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Local Editorials

More sunshine, less political hay

In recent weeks the House and Senate Government Oversight Committees have been working overtime to discover the reasons behind the dismissals of certain state employees and the motive behind payments made for confidential settlements. 

This issue was brought to light after a recent media article was published, alleging certain state employees had been fired for politically partisan reasons.

The issue was even further confounded when the Democrat-controlled Senate Government Oversight Committee scheduled investigative hearings apart from the Republican-controlled House Government Oversight Committee claiming that Republicans had no interest in shining sunlight on the Branstad Administration. 

This caught the House off-guard, as it is typical for the House and Senate Government Oversight Committees to hold joint meetings when hearing testimony from various departments and agencies. 

On April 3, when the House and Senate Government Oversight Committees finally met jointly, we heard testimony from then-Director of Department of Administrative Services (DAS), Mike Carroll; DAS General Services Enterprise Chief Operating Officer, Doug Woodley, and DAS Chief Resource Maximization Officer, Paul Carlson. 

Of the testimony given by Mr. Carroll, the following information was relayed:

• The money paid out was strictly for settling specific grievances.  There was no payment for silence (aka “hush money”).

• According to the Attorney General’s office, there was no violation of state law with these payments.

• Governor Branstad knew nothing about the payments prior to the news article as there would be no reason for him to know the specifics of every settlement.

• Once the Governor learned of these payments, he expressed his disappointment as the practice does not lend itself to his wishes for openness and transparency in state government.

• Mr. Carroll took full responsibility for being out of compliance with the Governor’s wishes and stated that he was merely following a systemic practice that had been utilized by previous administrations.

• There is no such thing as a “black list” (or “do-not-hire” list) regarding the hiring practices of state government. 

Unfortunately, just a few days after this testimony, it was later discovered that Mr. Carroll’s statements regarding state employees being paid an additional amount in exchange for confidentiality provisions were not accurate. Once the Governor received this new information and was able to verify it with documentation, he took immediate action by terminating Mike Carroll as DAS Director.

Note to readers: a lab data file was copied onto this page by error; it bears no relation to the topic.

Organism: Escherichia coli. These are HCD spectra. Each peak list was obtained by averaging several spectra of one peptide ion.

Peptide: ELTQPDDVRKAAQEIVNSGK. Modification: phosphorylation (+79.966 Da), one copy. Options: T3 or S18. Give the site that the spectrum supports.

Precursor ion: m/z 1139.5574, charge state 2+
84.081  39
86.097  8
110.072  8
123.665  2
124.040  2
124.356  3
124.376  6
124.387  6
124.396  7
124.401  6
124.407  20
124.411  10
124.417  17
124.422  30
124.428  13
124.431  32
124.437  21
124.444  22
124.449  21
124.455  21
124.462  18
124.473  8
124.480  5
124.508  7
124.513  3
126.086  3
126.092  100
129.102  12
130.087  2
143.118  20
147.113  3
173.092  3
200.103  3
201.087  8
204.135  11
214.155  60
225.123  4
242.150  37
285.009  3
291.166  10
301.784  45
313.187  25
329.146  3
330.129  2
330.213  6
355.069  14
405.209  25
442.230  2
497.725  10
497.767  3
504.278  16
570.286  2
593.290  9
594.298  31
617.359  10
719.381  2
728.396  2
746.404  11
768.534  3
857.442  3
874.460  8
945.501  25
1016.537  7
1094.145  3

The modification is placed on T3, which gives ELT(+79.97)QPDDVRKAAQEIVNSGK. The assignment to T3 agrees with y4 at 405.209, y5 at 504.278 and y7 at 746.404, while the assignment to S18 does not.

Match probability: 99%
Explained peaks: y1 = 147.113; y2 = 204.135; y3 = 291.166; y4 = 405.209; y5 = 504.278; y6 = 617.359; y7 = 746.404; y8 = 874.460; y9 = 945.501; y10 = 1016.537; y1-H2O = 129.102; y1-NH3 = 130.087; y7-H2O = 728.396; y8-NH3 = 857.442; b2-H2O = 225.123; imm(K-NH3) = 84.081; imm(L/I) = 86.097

I applaud the Governor’s swift action once he was able to ascertain the facts and I think this is further evidence of his commitment to promoting more openness and transparency in state government.

Furthermore, in the wake of the initial controversy, Governor Branstad issued Executive Order 85 which not only provides openness by ending the practice of confidential agreements in personnel settlements and ensures accountability by requiring any personnel settlement agreement to be reviewed by the Attorney General’s Office before it is entered into, but also provides transparency by posting every final personnel settlement agreement to the Department of Administrative Services website.

The House Government Oversight Committee followed suit by drafting a bill, House File 2462, and moving it to the House Floor where it passed 63-35.  HF 2462 would codify the essence of the Governor’s executive order, so that it could not be rescinded by a future administration.

While the motivations behind exposing this issue may have been politically charged, the positive result for every Iowan is that this issue is being addressed in a manner that nets even more openness and transparency in state government. 

I am all for more sunshine in state government.  Let’s just make sure that the “sunshine” is not selective and only used for making political “hay”.

Until next time, God bless!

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